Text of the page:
Chris Davis hits 8 HRs in first round of Home Run Derby but gets eliminated in semifinals

NEW YORK -- Orioles slugger Chris Davis didn't put on the longball show he was hoping for in Monday night's Home Run Derby.

After smacking eight in the first round to advance, the majors' home run leader cleared the wall just four times in 14 swings in the second round to fall out of contention. The Oakland Athletics' Yoenis Cespedes had 17 in the first round — more than Davis' combined 12 in two rounds — and went on to win, defeating the Washington Nationals' Bryce Harper in the final.

"I kept looking up there and seeing 17 and thinking, 'Man. That's a long ways to get to,'" Davis said. "Those outs creep up on you pretty fast. But what he did was unbelievable."

Davis, the eighth Oriole to participate in the Home Run Derby, was tied for second after the first round with Harper. But early in the second round he opened a blister in his right hand. (Davis doesn't expect it to be a concern for tonight's All-Star Game or beyond.)

"I just had a blister and it blew up and opened on me. It's something that happens once a year. Not a big deal," he said. "It's like right in the middle of my palm. I've had this happen before. I think I've had it, actually, every year I've played. It comes with the territory. The way I hold my bat. The knob's in between my ring finger and my pinkie finger and it's just kind of part of it."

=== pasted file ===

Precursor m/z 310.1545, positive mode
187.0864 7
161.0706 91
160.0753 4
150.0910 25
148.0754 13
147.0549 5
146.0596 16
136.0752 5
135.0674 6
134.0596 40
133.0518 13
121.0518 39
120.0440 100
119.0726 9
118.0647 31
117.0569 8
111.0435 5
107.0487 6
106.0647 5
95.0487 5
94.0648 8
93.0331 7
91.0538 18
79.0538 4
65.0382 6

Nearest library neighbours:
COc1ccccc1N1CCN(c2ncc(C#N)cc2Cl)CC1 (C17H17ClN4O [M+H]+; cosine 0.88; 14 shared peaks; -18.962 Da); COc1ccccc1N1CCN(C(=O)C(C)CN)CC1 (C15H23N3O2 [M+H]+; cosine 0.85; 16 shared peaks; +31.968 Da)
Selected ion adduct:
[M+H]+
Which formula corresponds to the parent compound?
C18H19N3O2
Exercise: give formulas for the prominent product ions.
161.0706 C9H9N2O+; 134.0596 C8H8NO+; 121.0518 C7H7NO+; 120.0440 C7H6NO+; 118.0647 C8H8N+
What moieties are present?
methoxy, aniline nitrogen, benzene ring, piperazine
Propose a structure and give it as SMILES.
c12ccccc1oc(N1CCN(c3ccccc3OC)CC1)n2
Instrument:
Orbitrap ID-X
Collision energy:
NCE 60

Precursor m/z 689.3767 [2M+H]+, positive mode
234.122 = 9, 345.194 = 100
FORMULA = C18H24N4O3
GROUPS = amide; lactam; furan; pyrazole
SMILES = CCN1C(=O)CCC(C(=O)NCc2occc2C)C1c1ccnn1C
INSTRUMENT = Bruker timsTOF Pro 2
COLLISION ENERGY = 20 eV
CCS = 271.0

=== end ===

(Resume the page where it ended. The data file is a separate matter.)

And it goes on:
In Round 2, Davis — who took his swings against Orioles' extra coach and batting practice pitcher Einar Diaz — hit consecutive homers just once. He took a break with eight outs to talk with teammate Adam Jones, to get some water and switch batting gloves.

"We just messed around," Davis said. "He was telling me to take my time. I told him, I said, 'Hey, if I motion over to you, bring me my batting gloves because they have a pad in them.'"

The brief respite didn't help, as Davis fouled off his final two attempts and was eliminated. Davis' longest homer came in the second round, a 461-foot shot to right-center. He also had a 451-foot homer in the first round.

Davis — considered the betting favorite heading into the event — was the first Oriole in the Derby since Miguel Tejada was eliminated in the first round in 2006.

The Orioles have had just two champions: Tejada in 2004 in Houston and Cal Ripken Jr. in 1991 in Toronto.

Although he couldn't join their company, Davis said he enjoyed the experience.

"Awesome," he said. "It is definitely something I am glad I did, get out there and do something I've really dreamed about my whole life. And it didn't let me down, not disappointed in any way."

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